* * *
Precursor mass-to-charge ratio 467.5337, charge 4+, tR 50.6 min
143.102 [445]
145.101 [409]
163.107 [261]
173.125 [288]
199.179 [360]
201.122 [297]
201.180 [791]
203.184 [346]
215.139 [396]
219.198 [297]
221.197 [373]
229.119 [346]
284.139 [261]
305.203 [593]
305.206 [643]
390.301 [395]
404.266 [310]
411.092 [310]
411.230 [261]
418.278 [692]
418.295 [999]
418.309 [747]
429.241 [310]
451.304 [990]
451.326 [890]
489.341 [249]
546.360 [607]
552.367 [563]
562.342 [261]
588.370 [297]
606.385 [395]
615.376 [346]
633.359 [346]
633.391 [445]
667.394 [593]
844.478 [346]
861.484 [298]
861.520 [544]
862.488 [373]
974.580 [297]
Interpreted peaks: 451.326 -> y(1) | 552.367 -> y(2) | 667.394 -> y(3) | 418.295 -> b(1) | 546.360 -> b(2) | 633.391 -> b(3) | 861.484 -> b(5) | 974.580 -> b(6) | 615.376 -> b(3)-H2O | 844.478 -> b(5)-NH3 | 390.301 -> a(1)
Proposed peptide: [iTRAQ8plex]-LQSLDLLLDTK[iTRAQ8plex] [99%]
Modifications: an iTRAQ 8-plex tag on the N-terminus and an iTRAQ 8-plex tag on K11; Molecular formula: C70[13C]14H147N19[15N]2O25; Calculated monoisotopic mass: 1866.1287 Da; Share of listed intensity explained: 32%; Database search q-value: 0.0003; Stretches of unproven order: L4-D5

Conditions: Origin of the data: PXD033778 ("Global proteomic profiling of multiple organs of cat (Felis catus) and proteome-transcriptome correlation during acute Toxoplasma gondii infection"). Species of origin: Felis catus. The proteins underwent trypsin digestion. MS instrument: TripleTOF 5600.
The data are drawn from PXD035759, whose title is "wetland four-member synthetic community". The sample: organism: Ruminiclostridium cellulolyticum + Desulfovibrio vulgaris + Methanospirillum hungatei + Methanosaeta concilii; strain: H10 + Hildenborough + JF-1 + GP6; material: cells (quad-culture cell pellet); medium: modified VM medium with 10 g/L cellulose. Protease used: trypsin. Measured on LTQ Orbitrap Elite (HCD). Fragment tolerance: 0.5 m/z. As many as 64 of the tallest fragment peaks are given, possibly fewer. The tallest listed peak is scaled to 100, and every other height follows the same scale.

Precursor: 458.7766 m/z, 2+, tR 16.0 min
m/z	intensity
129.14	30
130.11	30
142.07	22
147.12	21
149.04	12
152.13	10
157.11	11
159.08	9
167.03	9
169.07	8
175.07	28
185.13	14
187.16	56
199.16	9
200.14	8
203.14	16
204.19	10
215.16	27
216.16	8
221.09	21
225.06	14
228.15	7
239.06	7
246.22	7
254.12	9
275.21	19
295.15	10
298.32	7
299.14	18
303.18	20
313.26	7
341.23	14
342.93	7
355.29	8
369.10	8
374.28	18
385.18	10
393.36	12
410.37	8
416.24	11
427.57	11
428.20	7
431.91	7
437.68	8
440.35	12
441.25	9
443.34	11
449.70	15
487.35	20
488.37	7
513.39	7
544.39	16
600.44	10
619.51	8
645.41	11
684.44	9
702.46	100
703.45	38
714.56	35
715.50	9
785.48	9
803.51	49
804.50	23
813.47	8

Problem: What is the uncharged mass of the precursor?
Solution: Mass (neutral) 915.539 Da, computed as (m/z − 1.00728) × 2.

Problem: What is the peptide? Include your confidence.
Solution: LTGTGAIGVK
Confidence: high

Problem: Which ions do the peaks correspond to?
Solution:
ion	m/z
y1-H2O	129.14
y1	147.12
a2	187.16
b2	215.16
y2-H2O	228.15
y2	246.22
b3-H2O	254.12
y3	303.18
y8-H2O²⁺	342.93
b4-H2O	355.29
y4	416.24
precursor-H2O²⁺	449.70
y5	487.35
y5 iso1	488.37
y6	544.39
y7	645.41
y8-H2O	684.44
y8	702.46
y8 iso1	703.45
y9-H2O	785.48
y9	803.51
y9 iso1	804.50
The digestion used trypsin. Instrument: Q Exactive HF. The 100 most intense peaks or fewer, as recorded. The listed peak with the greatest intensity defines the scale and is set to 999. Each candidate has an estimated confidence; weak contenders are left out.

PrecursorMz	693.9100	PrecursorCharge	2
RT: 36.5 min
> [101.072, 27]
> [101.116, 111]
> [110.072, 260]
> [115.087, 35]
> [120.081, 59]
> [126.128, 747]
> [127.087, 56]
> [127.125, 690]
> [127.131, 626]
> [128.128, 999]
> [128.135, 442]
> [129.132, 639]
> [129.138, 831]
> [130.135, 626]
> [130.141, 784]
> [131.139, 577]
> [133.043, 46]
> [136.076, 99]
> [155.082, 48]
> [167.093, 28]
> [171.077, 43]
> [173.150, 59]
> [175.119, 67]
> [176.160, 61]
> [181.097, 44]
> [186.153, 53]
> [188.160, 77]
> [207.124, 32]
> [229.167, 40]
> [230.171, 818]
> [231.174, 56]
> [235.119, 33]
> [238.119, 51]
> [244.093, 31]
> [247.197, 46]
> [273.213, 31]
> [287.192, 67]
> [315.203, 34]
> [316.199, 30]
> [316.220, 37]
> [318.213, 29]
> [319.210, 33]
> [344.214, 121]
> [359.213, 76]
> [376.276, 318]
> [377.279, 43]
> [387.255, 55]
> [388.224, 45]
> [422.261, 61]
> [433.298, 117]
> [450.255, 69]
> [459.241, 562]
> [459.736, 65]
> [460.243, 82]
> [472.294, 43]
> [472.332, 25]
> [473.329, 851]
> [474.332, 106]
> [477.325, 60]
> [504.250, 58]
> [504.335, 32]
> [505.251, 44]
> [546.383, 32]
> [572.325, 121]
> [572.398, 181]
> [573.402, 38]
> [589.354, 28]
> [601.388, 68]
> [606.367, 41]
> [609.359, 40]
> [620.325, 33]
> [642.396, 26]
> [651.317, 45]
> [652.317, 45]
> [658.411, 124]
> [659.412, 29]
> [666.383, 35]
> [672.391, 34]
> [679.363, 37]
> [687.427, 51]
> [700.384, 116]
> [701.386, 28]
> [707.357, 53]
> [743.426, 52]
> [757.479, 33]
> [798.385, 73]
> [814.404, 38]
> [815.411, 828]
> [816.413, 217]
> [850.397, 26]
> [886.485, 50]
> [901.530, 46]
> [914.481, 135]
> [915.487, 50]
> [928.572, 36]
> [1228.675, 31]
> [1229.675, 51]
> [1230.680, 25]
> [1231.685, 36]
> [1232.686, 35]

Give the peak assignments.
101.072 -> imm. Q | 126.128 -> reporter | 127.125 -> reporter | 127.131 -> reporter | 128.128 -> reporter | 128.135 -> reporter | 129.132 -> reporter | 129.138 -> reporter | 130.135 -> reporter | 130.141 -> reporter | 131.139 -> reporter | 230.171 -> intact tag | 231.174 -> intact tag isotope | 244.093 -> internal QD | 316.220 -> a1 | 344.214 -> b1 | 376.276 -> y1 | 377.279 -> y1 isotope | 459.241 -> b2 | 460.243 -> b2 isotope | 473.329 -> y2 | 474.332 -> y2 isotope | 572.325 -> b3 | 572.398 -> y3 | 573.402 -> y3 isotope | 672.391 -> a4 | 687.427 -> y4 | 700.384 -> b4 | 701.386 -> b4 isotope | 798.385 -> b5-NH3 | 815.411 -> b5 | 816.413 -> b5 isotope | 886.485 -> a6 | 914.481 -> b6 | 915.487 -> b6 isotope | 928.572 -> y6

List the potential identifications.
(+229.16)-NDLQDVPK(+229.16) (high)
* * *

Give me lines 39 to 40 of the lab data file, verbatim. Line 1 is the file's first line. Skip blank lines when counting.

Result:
861.520 [544]
862.488 [373]